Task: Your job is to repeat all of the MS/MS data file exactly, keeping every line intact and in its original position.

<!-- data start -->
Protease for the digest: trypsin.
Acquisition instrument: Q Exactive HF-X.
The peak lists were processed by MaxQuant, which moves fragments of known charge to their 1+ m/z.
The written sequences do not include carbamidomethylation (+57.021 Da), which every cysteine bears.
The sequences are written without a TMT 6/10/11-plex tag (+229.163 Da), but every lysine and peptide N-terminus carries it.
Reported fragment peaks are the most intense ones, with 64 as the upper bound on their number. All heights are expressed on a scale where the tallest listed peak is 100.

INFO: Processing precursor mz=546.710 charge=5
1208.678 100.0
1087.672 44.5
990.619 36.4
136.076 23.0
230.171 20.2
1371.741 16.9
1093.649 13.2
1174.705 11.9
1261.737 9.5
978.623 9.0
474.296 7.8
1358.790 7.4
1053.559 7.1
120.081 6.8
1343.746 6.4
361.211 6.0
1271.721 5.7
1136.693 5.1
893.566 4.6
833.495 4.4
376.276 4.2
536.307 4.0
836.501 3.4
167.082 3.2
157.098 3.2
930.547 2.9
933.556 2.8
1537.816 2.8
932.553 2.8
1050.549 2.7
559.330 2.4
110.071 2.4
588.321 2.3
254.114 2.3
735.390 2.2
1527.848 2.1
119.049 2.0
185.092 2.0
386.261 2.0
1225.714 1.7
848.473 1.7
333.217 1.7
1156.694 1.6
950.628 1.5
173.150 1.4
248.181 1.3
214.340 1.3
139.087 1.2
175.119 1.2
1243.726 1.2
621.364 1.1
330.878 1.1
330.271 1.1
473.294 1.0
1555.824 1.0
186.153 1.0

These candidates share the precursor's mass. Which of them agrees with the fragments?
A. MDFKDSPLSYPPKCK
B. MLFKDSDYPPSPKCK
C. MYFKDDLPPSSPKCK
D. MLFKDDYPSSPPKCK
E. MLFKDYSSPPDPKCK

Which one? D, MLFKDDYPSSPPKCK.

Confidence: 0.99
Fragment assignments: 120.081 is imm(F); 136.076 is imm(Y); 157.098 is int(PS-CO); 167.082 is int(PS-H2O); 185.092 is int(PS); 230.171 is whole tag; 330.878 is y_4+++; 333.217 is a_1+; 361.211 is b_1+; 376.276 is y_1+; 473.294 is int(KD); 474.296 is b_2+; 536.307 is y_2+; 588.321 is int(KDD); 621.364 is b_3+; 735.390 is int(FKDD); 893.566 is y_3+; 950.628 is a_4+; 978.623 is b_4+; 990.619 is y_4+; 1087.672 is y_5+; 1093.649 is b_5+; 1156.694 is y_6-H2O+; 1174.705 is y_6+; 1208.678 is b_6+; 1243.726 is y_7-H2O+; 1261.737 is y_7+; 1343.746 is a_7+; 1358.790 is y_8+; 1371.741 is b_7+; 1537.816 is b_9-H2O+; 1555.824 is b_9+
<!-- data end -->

Protease for the digest: trypsin.
Acquisition instrument: Q Exactive HF-X.
The peak lists were processed by MaxQuant, which moves fragments of known charge to their 1+ m/z.
The written sequences do not include carbamidomethylation (+57.021 Da), which every cysteine bears.
The sequences are written without a TMT 6/10/11-plex tag (+229.163 Da), but every lysine and peptide N-terminus carries it.
Reported fragment peaks are the most intense ones, with 64 as the upper bound on their number. All heights are expressed on a scale where the tallest listed peak is 100.

INFO: Processing precursor mz=546.710 charge=5
1208.678 100.0
1087.672 44.5
990.619 36.4
136.076 23.0
230.171 20.2
1371.741 16.9
1093.649 13.2
1174.705 11.9
1261.737 9.5
978.623 9.0
474.296 7.8
1358.790 7.4
1053.559 7.1
120.081 6.8
1343.746 6.4
361.211 6.0
1271.721 5.7
1136.693 5.1
893.566 4.6
833.495 4.4
376.276 4.2
536.307 4.0
836.501 3.4
167.082 3.2
157.098 3.2
930.547 2.9
933.556 2.8
1537.816 2.8
932.553 2.8
1050.549 2.7
559.330 2.4
110.071 2.4
588.321 2.3
254.114 2.3
735.390 2.2
1527.848 2.1
119.049 2.0
185.092 2.0
386.261 2.0
1225.714 1.7
848.473 1.7
333.217 1.7
1156.694 1.6
950.628 1.5
173.150 1.4
248.181 1.3
214.340 1.3
139.087 1.2
175.119 1.2
1243.726 1.2
621.364 1.1
330.878 1.1
330.271 1.1
473.294 1.0
1555.824 1.0
186.153 1.0

These candidates share the precursor's mass. Which of them agrees with the fragments?
A. MDFKDSPLSYPPKCK
B. MLFKDSDYPPSPKCK
C. MYFKDDLPPSSPKCK
D. MLFKDDYPSSPPKCK
E. MLFKDYSSPPDPKCK

Which one? D, MLFKDDYPSSPPKCK.

Confidence: 0.99
Fragment assignments: 120.081 is imm(F); 136.076 is imm(Y); 157.098 is int(PS-CO); 167.082 is int(PS-H2O); 185.092 is int(PS); 230.171 is whole tag; 330.878 is y_4+++; 333.217 is a_1+; 361.211 is b_1+; 376.276 is y_1+; 473.294 is int(KD); 474.296 is b_2+; 536.307 is y_2+; 588.321 is int(KDD); 621.364 is b_3+; 735.390 is int(FKDD); 893.566 is y_3+; 950.628 is a_4+; 978.623 is b_4+; 990.619 is y_4+; 1087.672 is y_5+; 1093.649 is b_5+; 1156.694 is y_6-H2O+; 1174.705 is y_6+; 1208.678 is b_6+; 1243.726 is y_7-H2O+; 1261.737 is y_7+; 1343.746 is a_7+; 1358.790 is y_8+; 1371.741 is b_7+; 1537.816 is b_9-H2O+; 1555.824 is b_9+